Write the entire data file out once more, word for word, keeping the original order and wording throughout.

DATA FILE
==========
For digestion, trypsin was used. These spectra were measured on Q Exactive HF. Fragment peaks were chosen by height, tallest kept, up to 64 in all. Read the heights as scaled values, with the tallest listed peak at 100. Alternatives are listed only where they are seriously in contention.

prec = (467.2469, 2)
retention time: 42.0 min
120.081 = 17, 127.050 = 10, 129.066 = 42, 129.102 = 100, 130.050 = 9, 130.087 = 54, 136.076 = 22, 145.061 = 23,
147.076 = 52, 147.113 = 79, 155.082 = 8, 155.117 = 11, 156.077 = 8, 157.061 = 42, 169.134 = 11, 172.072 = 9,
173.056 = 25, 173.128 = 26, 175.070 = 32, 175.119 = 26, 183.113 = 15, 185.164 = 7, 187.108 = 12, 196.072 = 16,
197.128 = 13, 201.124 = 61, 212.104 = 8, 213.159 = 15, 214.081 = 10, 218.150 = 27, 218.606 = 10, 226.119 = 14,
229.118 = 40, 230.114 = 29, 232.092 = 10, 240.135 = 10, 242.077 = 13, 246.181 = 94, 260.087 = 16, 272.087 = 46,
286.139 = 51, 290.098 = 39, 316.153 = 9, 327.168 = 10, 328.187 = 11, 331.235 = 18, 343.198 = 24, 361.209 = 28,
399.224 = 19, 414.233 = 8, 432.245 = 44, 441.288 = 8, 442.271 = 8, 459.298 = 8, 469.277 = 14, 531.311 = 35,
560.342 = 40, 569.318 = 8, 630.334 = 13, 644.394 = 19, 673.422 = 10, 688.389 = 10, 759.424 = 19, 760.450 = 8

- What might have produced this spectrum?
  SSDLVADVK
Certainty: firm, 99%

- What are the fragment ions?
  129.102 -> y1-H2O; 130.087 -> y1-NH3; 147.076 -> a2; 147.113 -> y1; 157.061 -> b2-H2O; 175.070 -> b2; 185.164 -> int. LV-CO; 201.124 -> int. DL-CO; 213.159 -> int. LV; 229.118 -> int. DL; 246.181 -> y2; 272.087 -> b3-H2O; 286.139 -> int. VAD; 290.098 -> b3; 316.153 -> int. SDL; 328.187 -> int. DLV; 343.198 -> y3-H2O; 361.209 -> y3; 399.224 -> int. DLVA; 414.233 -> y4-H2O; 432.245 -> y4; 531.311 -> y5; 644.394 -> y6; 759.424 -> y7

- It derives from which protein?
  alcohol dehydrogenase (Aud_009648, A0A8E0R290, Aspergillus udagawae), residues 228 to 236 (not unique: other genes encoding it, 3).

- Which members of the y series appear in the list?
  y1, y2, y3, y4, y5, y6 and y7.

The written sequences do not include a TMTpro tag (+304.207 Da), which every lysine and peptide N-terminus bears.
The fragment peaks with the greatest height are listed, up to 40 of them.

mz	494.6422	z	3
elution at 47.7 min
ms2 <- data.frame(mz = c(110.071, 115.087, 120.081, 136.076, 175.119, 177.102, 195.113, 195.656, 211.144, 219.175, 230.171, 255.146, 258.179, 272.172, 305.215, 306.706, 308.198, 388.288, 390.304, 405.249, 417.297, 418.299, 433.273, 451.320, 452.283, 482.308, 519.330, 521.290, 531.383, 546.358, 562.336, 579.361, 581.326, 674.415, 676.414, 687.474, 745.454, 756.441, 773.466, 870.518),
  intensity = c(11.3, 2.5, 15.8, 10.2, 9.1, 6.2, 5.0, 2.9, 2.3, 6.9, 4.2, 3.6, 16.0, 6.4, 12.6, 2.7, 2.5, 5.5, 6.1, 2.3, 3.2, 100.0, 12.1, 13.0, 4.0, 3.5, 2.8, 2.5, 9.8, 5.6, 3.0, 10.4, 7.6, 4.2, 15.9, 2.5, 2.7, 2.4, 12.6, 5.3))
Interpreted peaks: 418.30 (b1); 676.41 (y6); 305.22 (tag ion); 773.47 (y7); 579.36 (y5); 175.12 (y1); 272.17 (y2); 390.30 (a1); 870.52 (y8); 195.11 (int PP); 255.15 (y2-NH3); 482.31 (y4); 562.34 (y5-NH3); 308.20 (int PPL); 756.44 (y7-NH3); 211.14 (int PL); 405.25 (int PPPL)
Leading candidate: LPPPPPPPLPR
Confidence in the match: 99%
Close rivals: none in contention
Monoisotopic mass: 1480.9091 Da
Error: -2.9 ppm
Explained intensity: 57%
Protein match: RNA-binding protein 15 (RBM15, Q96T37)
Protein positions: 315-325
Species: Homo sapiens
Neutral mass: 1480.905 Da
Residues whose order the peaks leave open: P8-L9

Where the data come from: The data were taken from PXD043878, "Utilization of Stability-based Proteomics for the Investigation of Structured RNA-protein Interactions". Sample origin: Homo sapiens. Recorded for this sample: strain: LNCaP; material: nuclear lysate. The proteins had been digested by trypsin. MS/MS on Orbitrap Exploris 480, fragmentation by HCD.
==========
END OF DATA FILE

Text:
For digestion, trypsin was used. These spectra were measured on Q Exactive HF. Fragment peaks were chosen by height, tallest kept, up to 64 in all. Read the heights as scaled values, with the tallest listed peak at 100. Alternatives are listed only where they are seriously in contention.

prec = (467.2469, 2)
retention time: 42.0 min
120.081 = 17, 127.050 = 10, 129.066 = 42, 129.102 = 100, 130.050 = 9, 130.087 = 54, 136.076 = 22, 145.061 = 23,
147.076 = 52, 147.113 = 79, 155.082 = 8, 155.117 = 11, 156.077 = 8, 157.061 = 42, 169.134 = 11, 172.072 = 9,
173.056 = 25, 173.128 = 26, 175.070 = 32, 175.119 = 26, 183.113 = 15, 185.164 = 7, 187.108 = 12, 196.072 = 16,
197.128 = 13, 201.124 = 61, 212.104 = 8, 213.159 = 15, 214.081 = 10, 218.150 = 27, 218.606 = 10, 226.119 = 14,
229.118 = 40, 230.114 = 29, 232.092 = 10, 240.135 = 10, 242.077 = 13, 246.181 = 94, 260.087 = 16, 272.087 = 46,
286.139 = 51, 290.098 = 39, 316.153 = 9, 327.168 = 10, 328.187 = 11, 331.235 = 18, 343.198 = 24, 361.209 = 28,
399.224 = 19, 414.233 = 8, 432.245 = 44, 441.288 = 8, 442.271 = 8, 459.298 = 8, 469.277 = 14, 531.311 = 35,
560.342 = 40, 569.318 = 8, 630.334 = 13, 644.394 = 19, 673.422 = 10, 688.389 = 10, 759.424 = 19, 760.450 = 8

- What might have produced this spectrum?
  SSDLVADVK
Certainty: firm, 99%

- What are the fragment ions?
  129.102 -> y1-H2O; 130.087 -> y1-NH3; 147.076 -> a2; 147.113 -> y1; 157.061 -> b2-H2O; 175.070 -> b2; 185.164 -> int. LV-CO; 201.124 -> int. DL-CO; 213.159 -> int. LV; 229.118 -> int. DL; 246.181 -> y2; 272.087 -> b3-H2O; 286.139 -> int. VAD; 290.098 -> b3; 316.153 -> int. SDL; 328.187 -> int. DLV; 343.198 -> y3-H2O; 361.209 -> y3; 399.224 -> int. DLVA; 414.233 -> y4-H2O; 432.245 -> y4; 531.311 -> y5; 644.394 -> y6; 759.424 -> y7

- It derives from which protein?
  alcohol dehydrogenase (Aud_009648, A0A8E0R290, Aspergillus udagawae), residues 228 to 236 (not unique: other genes encoding it, 3).

- Which members of the y series appear in the list?
  y1, y2, y3, y4, y5, y6 and y7.

The written sequences do not include a TMTpro tag (+304.207 Da), which every lysine and peptide N-terminus bears.
The fragment peaks with the greatest height are listed, up to 40 of them.

mz	494.6422	z	3
elution at 47.7 min
ms2 <- data.frame(mz = c(110.071, 115.087, 120.081, 136.076, 175.119, 177.102, 195.113, 195.656, 211.144, 219.175, 230.171, 255.146, 258.179, 272.172, 305.215, 306.706, 308.198, 388.288, 390.304, 405.249, 417.297, 418.299, 433.273, 451.320, 452.283, 482.308, 519.330, 521.290, 531.383, 546.358, 562.336, 579.361, 581.326, 674.415, 676.414, 687.474, 745.454, 756.441, 773.466, 870.518),
  intensity = c(11.3, 2.5, 15.8, 10.2, 9.1, 6.2, 5.0, 2.9, 2.3, 6.9, 4.2, 3.6, 16.0, 6.4, 12.6, 2.7, 2.5, 5.5, 6.1, 2.3, 3.2, 100.0, 12.1, 13.0, 4.0, 3.5, 2.8, 2.5, 9.8, 5.6, 3.0, 10.4, 7.6, 4.2, 15.9, 2.5, 2.7, 2.4, 12.6, 5.3))
Interpreted peaks: 418.30 (b1); 676.41 (y6); 305.22 (tag ion); 773.47 (y7); 579.36 (y5); 175.12 (y1); 272.17 (y2); 390.30 (a1); 870.52 (y8); 195.11 (int PP); 255.15 (y2-NH3); 482.31 (y4); 562.34 (y5-NH3); 308.20 (int PPL); 756.44 (y7-NH3); 211.14 (int PL); 405.25 (int PPPL)
Leading candidate: LPPPPPPPLPR
Confidence in the match: 99%
Close rivals: none in contention
Monoisotopic mass: 1480.9091 Da
Error: -2.9 ppm
Explained intensity: 57%
Protein match: RNA-binding protein 15 (RBM15, Q96T37)
Protein positions: 315-325
Species: Homo sapiens
Neutral mass: 1480.905 Da
Residues whose order the peaks leave open: P8-L9

Where the data come from: The data were taken from PXD043878, "Utilization of Stability-based Proteomics for the Investigation of Structured RNA-protein Interactions". Sample origin: Homo sapiens. Recorded for this sample: strain: LNCaP; material: nuclear lysate. The proteins had been digested by trypsin. MS/MS on Orbitrap Exploris 480, fragmentation by HCD.